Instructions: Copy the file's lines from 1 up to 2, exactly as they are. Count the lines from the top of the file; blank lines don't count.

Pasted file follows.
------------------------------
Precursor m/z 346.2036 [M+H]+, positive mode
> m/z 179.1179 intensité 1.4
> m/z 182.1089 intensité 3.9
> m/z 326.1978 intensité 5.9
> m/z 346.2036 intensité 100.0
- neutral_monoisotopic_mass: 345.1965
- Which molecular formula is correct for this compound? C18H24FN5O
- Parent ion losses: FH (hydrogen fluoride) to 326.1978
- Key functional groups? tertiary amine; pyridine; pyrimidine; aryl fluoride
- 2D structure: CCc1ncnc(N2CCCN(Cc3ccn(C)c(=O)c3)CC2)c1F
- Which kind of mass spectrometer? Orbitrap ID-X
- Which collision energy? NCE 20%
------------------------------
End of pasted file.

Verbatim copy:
Precursor m/z 346.2036 [M+H]+, positive mode
> m/z 179.1179 intensité 1.4